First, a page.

Seven inches of snow had just fallen and the lodge was jammed with dozens of parents leaning over their children’s ski boots. And over there, in the corner, I was struggling with my own boots — what an ordeal! — when the woman beside me, Karin Tenney, 47 years old, of Dover, N.H., let out the insight of the ages:
I wish I had my mom here to help me get dressed.
Did I ever wish that, too. In the days when my mom actually was here — in this very spot in the bowels of Mount Cranmore, in North Conway, N.H. — the act of getting ready for skiing was a whole lot harder. Lest my own children read this and groan at this story — with apologies to Nathaniel Hawthorne, this is, in our family, a twice-told tale — let me remind you that there was a time, within living memory, when there were no buckle boots.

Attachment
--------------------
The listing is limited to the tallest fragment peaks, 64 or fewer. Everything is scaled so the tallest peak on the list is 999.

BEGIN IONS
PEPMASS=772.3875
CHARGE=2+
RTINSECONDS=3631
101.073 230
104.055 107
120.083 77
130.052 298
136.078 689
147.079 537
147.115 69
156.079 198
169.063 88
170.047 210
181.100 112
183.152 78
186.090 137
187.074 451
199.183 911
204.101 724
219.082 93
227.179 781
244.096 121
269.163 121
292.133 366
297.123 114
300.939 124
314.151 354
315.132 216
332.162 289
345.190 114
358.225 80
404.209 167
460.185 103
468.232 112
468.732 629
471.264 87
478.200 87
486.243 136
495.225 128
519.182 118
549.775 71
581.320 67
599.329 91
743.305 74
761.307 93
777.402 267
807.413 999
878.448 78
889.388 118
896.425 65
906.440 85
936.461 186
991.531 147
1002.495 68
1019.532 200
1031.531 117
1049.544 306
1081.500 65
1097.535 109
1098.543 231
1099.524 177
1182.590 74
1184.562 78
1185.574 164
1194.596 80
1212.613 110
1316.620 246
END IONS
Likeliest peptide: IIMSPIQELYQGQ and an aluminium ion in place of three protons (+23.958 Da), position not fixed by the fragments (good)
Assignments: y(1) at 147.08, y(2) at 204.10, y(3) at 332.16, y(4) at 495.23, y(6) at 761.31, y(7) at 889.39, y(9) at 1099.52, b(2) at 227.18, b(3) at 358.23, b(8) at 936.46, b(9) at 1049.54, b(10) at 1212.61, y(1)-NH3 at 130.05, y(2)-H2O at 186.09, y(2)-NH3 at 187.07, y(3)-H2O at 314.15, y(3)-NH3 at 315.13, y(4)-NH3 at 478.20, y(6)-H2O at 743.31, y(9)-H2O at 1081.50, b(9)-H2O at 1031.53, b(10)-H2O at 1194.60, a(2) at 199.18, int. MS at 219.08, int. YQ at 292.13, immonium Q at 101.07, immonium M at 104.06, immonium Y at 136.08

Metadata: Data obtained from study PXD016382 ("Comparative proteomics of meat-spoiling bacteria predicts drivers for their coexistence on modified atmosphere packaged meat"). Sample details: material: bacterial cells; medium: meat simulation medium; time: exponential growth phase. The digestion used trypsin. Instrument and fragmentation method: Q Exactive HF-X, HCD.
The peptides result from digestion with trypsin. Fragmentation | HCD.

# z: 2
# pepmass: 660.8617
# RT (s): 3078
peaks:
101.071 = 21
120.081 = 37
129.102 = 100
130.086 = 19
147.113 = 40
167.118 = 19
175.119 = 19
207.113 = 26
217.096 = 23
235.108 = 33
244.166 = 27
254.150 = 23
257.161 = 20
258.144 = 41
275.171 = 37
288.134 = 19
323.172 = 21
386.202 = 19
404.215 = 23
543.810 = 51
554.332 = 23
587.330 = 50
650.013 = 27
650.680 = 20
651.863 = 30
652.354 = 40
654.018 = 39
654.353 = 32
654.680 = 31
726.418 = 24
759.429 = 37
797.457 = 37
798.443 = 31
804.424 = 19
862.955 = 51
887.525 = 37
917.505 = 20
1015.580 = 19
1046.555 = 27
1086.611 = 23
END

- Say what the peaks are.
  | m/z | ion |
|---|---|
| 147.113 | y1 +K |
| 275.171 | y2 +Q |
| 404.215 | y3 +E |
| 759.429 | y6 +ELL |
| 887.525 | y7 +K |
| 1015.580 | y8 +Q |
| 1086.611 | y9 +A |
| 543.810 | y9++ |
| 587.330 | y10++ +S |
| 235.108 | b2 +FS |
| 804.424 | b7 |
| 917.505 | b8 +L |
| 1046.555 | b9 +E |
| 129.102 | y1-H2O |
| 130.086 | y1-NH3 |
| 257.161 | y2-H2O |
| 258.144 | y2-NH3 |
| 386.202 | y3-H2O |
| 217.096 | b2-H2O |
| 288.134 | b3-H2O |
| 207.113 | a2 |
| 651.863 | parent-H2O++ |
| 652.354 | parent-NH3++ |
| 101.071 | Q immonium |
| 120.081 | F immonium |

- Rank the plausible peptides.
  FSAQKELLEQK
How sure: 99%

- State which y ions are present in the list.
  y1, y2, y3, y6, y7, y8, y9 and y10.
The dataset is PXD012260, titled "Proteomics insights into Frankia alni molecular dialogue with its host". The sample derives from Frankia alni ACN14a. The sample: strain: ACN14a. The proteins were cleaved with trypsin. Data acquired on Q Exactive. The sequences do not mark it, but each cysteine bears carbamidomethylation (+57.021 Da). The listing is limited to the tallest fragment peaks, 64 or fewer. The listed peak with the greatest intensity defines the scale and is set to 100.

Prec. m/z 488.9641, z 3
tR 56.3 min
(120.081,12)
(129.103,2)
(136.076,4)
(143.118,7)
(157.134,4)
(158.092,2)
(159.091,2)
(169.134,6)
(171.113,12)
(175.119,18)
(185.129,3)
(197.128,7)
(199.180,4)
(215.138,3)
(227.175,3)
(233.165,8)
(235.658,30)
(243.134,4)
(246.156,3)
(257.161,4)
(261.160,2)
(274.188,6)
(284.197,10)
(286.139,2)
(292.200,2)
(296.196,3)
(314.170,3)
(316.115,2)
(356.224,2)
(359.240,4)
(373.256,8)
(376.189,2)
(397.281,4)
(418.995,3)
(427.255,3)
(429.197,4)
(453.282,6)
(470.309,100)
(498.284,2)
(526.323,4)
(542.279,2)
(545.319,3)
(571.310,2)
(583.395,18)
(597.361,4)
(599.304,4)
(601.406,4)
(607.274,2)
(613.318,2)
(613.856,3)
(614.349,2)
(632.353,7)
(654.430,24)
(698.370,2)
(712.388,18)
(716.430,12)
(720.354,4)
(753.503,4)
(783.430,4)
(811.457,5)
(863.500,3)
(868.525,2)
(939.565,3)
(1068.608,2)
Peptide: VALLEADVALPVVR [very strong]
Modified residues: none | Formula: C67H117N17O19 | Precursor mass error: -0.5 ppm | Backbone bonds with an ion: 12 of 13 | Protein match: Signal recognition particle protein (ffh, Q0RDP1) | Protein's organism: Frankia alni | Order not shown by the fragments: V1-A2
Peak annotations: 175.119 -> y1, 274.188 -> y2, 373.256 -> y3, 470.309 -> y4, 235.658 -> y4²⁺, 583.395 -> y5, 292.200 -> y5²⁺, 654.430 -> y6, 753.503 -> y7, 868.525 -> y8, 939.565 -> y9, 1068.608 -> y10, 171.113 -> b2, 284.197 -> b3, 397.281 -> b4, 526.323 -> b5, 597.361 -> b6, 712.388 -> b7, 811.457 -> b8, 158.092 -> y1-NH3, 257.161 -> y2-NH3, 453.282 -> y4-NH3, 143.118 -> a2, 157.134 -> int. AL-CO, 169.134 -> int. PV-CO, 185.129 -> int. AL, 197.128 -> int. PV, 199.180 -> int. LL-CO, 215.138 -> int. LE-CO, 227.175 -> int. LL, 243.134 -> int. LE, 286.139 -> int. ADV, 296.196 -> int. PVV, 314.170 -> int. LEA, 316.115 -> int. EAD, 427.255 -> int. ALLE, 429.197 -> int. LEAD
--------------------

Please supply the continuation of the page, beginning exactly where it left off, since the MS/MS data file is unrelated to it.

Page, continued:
Now, in an age when no one even uses the term “buckle boots,” it is appropriate to inform the schussers of today that ski boots once were like skates, tightened with laces.